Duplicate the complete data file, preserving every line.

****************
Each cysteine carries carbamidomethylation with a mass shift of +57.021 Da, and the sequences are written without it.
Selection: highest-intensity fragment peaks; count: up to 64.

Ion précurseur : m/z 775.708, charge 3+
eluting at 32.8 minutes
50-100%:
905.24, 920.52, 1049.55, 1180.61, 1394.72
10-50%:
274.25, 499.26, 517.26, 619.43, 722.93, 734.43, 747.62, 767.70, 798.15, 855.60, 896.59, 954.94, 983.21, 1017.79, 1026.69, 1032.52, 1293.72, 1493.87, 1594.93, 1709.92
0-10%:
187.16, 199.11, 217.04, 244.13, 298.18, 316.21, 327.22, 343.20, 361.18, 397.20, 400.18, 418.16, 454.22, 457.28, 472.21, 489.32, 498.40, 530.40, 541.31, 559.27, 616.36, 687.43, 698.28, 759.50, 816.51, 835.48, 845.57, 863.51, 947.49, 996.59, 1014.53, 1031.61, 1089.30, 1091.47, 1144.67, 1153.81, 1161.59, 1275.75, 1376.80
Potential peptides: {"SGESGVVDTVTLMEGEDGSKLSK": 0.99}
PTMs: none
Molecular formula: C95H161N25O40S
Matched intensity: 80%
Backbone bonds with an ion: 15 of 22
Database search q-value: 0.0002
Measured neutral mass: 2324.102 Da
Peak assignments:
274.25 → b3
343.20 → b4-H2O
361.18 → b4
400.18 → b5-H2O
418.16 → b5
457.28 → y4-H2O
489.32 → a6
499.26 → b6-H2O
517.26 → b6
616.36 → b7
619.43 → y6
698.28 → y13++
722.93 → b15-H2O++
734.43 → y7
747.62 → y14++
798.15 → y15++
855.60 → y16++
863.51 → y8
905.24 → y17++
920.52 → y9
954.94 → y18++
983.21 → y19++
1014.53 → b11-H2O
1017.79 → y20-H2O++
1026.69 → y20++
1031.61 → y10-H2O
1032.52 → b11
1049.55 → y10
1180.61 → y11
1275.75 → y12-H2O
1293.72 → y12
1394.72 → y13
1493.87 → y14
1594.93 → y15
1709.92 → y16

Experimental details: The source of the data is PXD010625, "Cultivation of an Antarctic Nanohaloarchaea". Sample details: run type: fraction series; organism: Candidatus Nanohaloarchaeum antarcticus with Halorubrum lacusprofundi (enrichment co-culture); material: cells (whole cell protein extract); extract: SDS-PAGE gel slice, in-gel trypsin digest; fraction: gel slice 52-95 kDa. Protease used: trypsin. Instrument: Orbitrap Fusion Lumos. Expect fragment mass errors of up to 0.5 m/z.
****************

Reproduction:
Each cysteine carries carbamidomethylation with a mass shift of +57.021 Da, and the sequences are written without it.
Selection: highest-intensity fragment peaks; count: up to 64.

Ion précurseur : m/z 775.708, charge 3+
eluting at 32.8 minutes
50-100%:
905.24, 920.52, 1049.55, 1180.61, 1394.72
10-50%:
274.25, 499.26, 517.26, 619.43, 722.93, 734.43, 747.62, 767.70, 798.15, 855.60, 896.59, 954.94, 983.21, 1017.79, 1026.69, 1032.52, 1293.72, 1493.87, 1594.93, 1709.92
0-10%:
187.16, 199.11, 217.04, 244.13, 298.18, 316.21, 327.22, 343.20, 361.18, 397.20, 400.18, 418.16, 454.22, 457.28, 472.21, 489.32, 498.40, 530.40, 541.31, 559.27, 616.36, 687.43, 698.28, 759.50, 816.51, 835.48, 845.57, 863.51, 947.49, 996.59, 1014.53, 1031.61, 1089.30, 1091.47, 1144.67, 1153.81, 1161.59, 1275.75, 1376.80
Potential peptides: {"SGESGVVDTVTLMEGEDGSKLSK": 0.99}
PTMs: none
Molecular formula: C95H161N25O40S
Matched intensity: 80%
Backbone bonds with an ion: 15 of 22
Database search q-value: 0.0002
Measured neutral mass: 2324.102 Da
Peak assignments:
274.25 → b3
343.20 → b4-H2O
361.18 → b4
400.18 → b5-H2O
418.16 → b5
457.28 → y4-H2O
489.32 → a6
499.26 → b6-H2O
517.26 → b6
616.36 → b7
619.43 → y6
698.28 → y13++
722.93 → b15-H2O++
734.43 → y7
747.62 → y14++
798.15 → y15++
855.60 → y16++
863.51 → y8
905.24 → y17++
920.52 → y9
954.94 → y18++
983.21 → y19++
1014.53 → b11-H2O
1017.79 → y20-H2O++
1026.69 → y20++
1031.61 → y10-H2O
1032.52 → b11
1049.55 → y10
1180.61 → y11
1275.75 → y12-H2O
1293.72 → y12
1394.72 → y13
1493.87 → y14
1594.93 → y15
1709.92 → y16

Experimental details: The source of the data is PXD010625, "Cultivation of an Antarctic Nanohaloarchaea". Sample details: run type: fraction series; organism: Candidatus Nanohaloarchaeum antarcticus with Halorubrum lacusprofundi (enrichment co-culture); material: cells (whole cell protein extract); extract: SDS-PAGE gel slice, in-gel trypsin digest; fraction: gel slice 52-95 kDa. Protease used: trypsin. Instrument: Orbitrap Fusion Lumos. Expect fragment mass errors of up to 0.5 m/z.